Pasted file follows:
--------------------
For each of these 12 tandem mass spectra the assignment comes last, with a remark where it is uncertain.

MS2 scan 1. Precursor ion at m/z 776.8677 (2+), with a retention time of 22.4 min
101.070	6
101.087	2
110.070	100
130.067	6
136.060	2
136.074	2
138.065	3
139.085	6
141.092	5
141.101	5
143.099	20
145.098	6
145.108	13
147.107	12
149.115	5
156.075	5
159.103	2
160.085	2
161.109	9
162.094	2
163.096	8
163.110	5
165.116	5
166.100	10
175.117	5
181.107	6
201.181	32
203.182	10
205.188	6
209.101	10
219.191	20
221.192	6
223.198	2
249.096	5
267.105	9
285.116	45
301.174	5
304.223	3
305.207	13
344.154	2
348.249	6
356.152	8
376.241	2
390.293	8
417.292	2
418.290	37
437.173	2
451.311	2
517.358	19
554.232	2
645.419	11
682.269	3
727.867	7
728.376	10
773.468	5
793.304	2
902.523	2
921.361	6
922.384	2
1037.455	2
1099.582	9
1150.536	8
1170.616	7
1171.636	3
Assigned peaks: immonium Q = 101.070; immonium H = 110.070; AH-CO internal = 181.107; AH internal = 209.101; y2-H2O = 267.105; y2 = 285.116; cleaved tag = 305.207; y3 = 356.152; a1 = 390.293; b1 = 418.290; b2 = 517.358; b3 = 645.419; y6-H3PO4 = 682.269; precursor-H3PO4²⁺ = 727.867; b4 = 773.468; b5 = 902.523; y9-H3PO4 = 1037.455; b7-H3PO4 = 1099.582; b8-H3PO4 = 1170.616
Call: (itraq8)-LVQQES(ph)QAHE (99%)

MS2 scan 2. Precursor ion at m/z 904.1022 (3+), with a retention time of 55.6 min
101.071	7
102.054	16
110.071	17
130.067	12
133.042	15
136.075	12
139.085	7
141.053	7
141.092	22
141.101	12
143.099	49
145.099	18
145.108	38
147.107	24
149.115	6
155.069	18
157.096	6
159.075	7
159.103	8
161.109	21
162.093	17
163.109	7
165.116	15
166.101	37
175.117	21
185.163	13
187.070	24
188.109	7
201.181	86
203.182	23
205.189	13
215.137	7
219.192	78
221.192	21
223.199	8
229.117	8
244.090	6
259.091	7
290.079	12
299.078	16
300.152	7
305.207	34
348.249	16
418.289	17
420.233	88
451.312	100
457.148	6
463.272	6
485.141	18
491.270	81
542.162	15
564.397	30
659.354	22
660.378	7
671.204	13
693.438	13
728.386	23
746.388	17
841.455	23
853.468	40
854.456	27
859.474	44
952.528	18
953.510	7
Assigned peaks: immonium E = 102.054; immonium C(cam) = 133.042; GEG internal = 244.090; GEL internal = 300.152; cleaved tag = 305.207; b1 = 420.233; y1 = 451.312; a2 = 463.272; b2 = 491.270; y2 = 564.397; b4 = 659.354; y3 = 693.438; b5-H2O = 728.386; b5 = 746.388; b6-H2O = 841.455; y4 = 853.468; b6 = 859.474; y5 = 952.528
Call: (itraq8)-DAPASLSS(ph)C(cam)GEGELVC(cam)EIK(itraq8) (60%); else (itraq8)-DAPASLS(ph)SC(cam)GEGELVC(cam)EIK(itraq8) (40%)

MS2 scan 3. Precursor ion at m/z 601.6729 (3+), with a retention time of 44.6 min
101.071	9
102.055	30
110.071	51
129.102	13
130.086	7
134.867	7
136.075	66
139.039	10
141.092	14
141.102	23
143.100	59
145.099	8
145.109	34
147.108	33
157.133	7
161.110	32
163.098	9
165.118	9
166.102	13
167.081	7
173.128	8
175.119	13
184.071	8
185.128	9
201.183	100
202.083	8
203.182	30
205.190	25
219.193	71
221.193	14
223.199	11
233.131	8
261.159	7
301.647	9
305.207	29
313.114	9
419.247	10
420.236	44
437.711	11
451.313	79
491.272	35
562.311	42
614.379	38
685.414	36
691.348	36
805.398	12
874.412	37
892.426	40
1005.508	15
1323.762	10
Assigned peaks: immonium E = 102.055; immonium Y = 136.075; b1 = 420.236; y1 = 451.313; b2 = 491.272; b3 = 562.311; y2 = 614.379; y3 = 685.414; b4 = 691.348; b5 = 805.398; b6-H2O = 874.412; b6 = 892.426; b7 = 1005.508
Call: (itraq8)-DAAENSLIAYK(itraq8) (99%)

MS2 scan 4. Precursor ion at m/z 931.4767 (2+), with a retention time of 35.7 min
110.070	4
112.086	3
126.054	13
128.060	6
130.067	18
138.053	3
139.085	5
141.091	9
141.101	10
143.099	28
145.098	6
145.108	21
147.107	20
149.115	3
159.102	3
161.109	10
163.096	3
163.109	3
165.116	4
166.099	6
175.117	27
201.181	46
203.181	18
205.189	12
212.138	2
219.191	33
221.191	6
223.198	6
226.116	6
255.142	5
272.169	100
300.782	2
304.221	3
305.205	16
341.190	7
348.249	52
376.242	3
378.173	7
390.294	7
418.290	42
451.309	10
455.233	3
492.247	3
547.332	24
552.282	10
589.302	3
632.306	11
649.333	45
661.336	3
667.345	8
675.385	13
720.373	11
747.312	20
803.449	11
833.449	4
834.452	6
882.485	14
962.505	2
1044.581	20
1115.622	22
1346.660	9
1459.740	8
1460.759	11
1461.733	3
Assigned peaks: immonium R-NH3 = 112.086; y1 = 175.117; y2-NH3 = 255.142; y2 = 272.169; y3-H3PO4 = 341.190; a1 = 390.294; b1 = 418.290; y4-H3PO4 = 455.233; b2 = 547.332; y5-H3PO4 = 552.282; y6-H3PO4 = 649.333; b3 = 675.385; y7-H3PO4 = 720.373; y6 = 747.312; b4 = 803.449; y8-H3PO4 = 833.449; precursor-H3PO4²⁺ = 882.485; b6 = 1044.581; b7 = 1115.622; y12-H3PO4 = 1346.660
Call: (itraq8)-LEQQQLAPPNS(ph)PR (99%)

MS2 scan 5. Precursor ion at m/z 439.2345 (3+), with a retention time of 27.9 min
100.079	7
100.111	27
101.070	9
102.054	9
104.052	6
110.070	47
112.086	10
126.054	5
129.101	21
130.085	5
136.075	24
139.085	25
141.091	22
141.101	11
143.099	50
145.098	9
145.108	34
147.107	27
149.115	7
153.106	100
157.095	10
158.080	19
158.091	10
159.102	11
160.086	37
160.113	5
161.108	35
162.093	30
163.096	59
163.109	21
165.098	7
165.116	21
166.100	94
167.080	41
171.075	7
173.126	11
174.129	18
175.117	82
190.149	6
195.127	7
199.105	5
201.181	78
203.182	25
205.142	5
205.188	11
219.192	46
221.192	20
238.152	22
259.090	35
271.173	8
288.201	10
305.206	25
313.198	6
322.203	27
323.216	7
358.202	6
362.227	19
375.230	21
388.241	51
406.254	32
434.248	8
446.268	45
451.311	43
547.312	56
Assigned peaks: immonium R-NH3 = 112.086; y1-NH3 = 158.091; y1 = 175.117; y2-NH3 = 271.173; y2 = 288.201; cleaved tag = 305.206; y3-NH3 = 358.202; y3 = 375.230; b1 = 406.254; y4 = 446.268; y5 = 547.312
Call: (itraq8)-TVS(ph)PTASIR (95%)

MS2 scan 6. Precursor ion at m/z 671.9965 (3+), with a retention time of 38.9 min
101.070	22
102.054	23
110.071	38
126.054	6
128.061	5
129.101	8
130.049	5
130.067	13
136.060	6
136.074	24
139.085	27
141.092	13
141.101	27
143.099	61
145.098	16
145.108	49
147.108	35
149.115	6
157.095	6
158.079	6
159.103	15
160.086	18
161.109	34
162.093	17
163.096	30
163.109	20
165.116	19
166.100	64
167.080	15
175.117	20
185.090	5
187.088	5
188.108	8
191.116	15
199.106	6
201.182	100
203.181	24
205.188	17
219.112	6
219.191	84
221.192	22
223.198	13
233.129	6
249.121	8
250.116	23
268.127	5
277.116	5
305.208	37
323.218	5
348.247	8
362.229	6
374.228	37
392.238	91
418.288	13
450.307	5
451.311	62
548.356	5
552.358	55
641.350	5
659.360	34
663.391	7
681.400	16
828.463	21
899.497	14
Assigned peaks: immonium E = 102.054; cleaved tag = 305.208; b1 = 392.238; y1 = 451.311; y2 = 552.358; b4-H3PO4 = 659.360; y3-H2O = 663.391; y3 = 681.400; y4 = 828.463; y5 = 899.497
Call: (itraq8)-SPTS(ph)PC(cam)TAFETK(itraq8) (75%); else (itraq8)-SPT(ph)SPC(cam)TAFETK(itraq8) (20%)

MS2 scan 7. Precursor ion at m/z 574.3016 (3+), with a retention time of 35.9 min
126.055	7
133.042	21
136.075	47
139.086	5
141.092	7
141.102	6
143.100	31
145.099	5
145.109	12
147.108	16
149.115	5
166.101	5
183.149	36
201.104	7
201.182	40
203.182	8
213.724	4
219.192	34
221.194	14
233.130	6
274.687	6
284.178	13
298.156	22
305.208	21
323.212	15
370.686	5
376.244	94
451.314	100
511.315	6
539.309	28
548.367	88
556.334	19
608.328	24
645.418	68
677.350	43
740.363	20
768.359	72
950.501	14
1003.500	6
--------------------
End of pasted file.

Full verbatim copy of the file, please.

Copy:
For each of these 12 tandem mass spectra the assignment comes last, with a remark where it is uncertain.

MS2 scan 1. Precursor ion at m/z 776.8677 (2+), with a retention time of 22.4 min
101.070	6
101.087	2
110.070	100
130.067	6
136.060	2
136.074	2
138.065	3
139.085	6
141.092	5
141.101	5
143.099	20
145.098	6
145.108	13
147.107	12
149.115	5
156.075	5
159.103	2
160.085	2
161.109	9
162.094	2
163.096	8
163.110	5
165.116	5
166.100	10
175.117	5
181.107	6
201.181	32
203.182	10
205.188	6
209.101	10
219.191	20
221.192	6
223.198	2
249.096	5
267.105	9
285.116	45
301.174	5
304.223	3
305.207	13
344.154	2
348.249	6
356.152	8
376.241	2
390.293	8
417.292	2
418.290	37
437.173	2
451.311	2
517.358	19
554.232	2
645.419	11
682.269	3
727.867	7
728.376	10
773.468	5
793.304	2
902.523	2
921.361	6
922.384	2
1037.455	2
1099.582	9
1150.536	8
1170.616	7
1171.636	3
Assigned peaks: immonium Q = 101.070; immonium H = 110.070; AH-CO internal = 181.107; AH internal = 209.101; y2-H2O = 267.105; y2 = 285.116; cleaved tag = 305.207; y3 = 356.152; a1 = 390.293; b1 = 418.290; b2 = 517.358; b3 = 645.419; y6-H3PO4 = 682.269; precursor-H3PO4²⁺ = 727.867; b4 = 773.468; b5 = 902.523; y9-H3PO4 = 1037.455; b7-H3PO4 = 1099.582; b8-H3PO4 = 1170.616
Call: (itraq8)-LVQQES(ph)QAHE (99%)

MS2 scan 2. Precursor ion at m/z 904.1022 (3+), with a retention time of 55.6 min
101.071	7
102.054	16
110.071	17
130.067	12
133.042	15
136.075	12
139.085	7
141.053	7
141.092	22
141.101	12
143.099	49
145.099	18
145.108	38
147.107	24
149.115	6
155.069	18
157.096	6
159.075	7
159.103	8
161.109	21
162.093	17
163.109	7
165.116	15
166.101	37
175.117	21
185.163	13
187.070	24
188.109	7
201.181	86
203.182	23
205.189	13
215.137	7
219.192	78
221.192	21
223.199	8
229.117	8
244.090	6
259.091	7
290.079	12
299.078	16
300.152	7
305.207	34
348.249	16
418.289	17
420.233	88
451.312	100
457.148	6
463.272	6
485.141	18
491.270	81
542.162	15
564.397	30
659.354	22
660.378	7
671.204	13
693.438	13
728.386	23
746.388	17
841.455	23
853.468	40
854.456	27
859.474	44
952.528	18
953.510	7
Assigned peaks: immonium E = 102.054; immonium C(cam) = 133.042; GEG internal = 244.090; GEL internal = 300.152; cleaved tag = 305.207; b1 = 420.233; y1 = 451.312; a2 = 463.272; b2 = 491.270; y2 = 564.397; b4 = 659.354; y3 = 693.438; b5-H2O = 728.386; b5 = 746.388; b6-H2O = 841.455; y4 = 853.468; b6 = 859.474; y5 = 952.528
Call: (itraq8)-DAPASLSS(ph)C(cam)GEGELVC(cam)EIK(itraq8) (60%); else (itraq8)-DAPASLS(ph)SC(cam)GEGELVC(cam)EIK(itraq8) (40%)

MS2 scan 3. Precursor ion at m/z 601.6729 (3+), with a retention time of 44.6 min
101.071	9
102.055	30
110.071	51
129.102	13
130.086	7
134.867	7
136.075	66
139.039	10
141.092	14
141.102	23
143.100	59
145.099	8
145.109	34
147.108	33
157.133	7
161.110	32
163.098	9
165.118	9
166.102	13
167.081	7
173.128	8
175.119	13
184.071	8
185.128	9
201.183	100
202.083	8
203.182	30
205.190	25
219.193	71
221.193	14
223.199	11
233.131	8
261.159	7
301.647	9
305.207	29
313.114	9
419.247	10
420.236	44
437.711	11
451.313	79
491.272	35
562.311	42
614.379	38
685.414	36
691.348	36
805.398	12
874.412	37
892.426	40
1005.508	15
1323.762	10
Assigned peaks: immonium E = 102.055; immonium Y = 136.075; b1 = 420.236; y1 = 451.313; b2 = 491.272; b3 = 562.311; y2 = 614.379; y3 = 685.414; b4 = 691.348; b5 = 805.398; b6-H2O = 874.412; b6 = 892.426; b7 = 1005.508
Call: (itraq8)-DAAENSLIAYK(itraq8) (99%)

MS2 scan 4. Precursor ion at m/z 931.4767 (2+), with a retention time of 35.7 min
110.070	4
112.086	3
126.054	13
128.060	6
130.067	18
138.053	3
139.085	5
141.091	9
141.101	10
143.099	28
145.098	6
145.108	21
147.107	20
149.115	3
159.102	3
161.109	10
163.096	3
163.109	3
165.116	4
166.099	6
175.117	27
201.181	46
203.181	18
205.189	12
212.138	2
219.191	33
221.191	6
223.198	6
226.116	6
255.142	5
272.169	100
300.782	2
304.221	3
305.205	16
341.190	7
348.249	52
376.242	3
378.173	7
390.294	7
418.290	42
451.309	10
455.233	3
492.247	3
547.332	24
552.282	10
589.302	3
632.306	11
649.333	45
661.336	3
667.345	8
675.385	13
720.373	11
747.312	20
803.449	11
833.449	4
834.452	6
882.485	14
962.505	2
1044.581	20
1115.622	22
1346.660	9
1459.740	8
1460.759	11
1461.733	3
Assigned peaks: immonium R-NH3 = 112.086; y1 = 175.117; y2-NH3 = 255.142; y2 = 272.169; y3-H3PO4 = 341.190; a1 = 390.294; b1 = 418.290; y4-H3PO4 = 455.233; b2 = 547.332; y5-H3PO4 = 552.282; y6-H3PO4 = 649.333; b3 = 675.385; y7-H3PO4 = 720.373; y6 = 747.312; b4 = 803.449; y8-H3PO4 = 833.449; precursor-H3PO4²⁺ = 882.485; b6 = 1044.581; b7 = 1115.622; y12-H3PO4 = 1346.660
Call: (itraq8)-LEQQQLAPPNS(ph)PR (99%)

MS2 scan 5. Precursor ion at m/z 439.2345 (3+), with a retention time of 27.9 min
100.079	7
100.111	27
101.070	9
102.054	9
104.052	6
110.070	47
112.086	10
126.054	5
129.101	21
130.085	5
136.075	24
139.085	25
141.091	22
141.101	11
143.099	50
145.098	9
145.108	34
147.107	27
149.115	7
153.106	100
157.095	10
158.080	19
158.091	10
159.102	11
160.086	37
160.113	5
161.108	35
162.093	30
163.096	59
163.109	21
165.098	7
165.116	21
166.100	94
167.080	41
171.075	7
173.126	11
174.129	18
175.117	82
190.149	6
195.127	7
199.105	5
201.181	78
203.182	25
205.142	5
205.188	11
219.192	46
221.192	20
238.152	22
259.090	35
271.173	8
288.201	10
305.206	25
313.198	6
322.203	27
323.216	7
358.202	6
362.227	19
375.230	21
388.241	51
406.254	32
434.248	8
446.268	45
451.311	43
547.312	56
Assigned peaks: immonium R-NH3 = 112.086; y1-NH3 = 158.091; y1 = 175.117; y2-NH3 = 271.173; y2 = 288.201; cleaved tag = 305.206; y3-NH3 = 358.202; y3 = 375.230; b1 = 406.254; y4 = 446.268; y5 = 547.312
Call: (itraq8)-TVS(ph)PTASIR (95%)

MS2 scan 6. Precursor ion at m/z 671.9965 (3+), with a retention time of 38.9 min
101.070	22
102.054	23
110.071	38
126.054	6
128.061	5
129.101	8
130.049	5
130.067	13
136.060	6
136.074	24
139.085	27
141.092	13
141.101	27
143.099	61
145.098	16
145.108	49
147.108	35
149.115	6
157.095	6
158.079	6
159.103	15
160.086	18
161.109	34
162.093	17
163.096	30
163.109	20
165.116	19
166.100	64
167.080	15
175.117	20
185.090	5
187.088	5
188.108	8
191.116	15
199.106	6
201.182	100
203.181	24
205.188	17
219.112	6
219.191	84
221.192	22
223.198	13
233.129	6
249.121	8
250.116	23
268.127	5
277.116	5
305.208	37
323.218	5
348.247	8
362.229	6
374.228	37
392.238	91
418.288	13
450.307	5
451.311	62
548.356	5
552.358	55
641.350	5
659.360	34
663.391	7
681.400	16
828.463	21
899.497	14
Assigned peaks: immonium E = 102.054; cleaved tag = 305.208; b1 = 392.238; y1 = 451.311; y2 = 552.358; b4-H3PO4 = 659.360; y3-H2O = 663.391; y3 = 681.400; y4 = 828.463; y5 = 899.497
Call: (itraq8)-SPTS(ph)PC(cam)TAFETK(itraq8) (75%); else (itraq8)-SPT(ph)SPC(cam)TAFETK(itraq8) (20%)

MS2 scan 7. Precursor ion at m/z 574.3016 (3+), with a retention time of 35.9 min
126.055	7
133.042	21
136.075	47
139.086	5
141.092	7
141.102	6
143.100	31
145.099	5
145.109	12
147.108	16
149.115	5
166.101	5
183.149	36
201.104	7
201.182	40
203.182	8
213.724	4
219.192	34
221.194	14
233.130	6
274.687	6
284.178	13
298.156	22
305.208	21
323.212	15
370.686	5
376.244	94
451.314	100
511.315	6
539.309	28
548.367	88
556.334	19
608.328	24
645.418	68
677.350	43
740.363	20
768.359	72
950.501	14
1003.500	6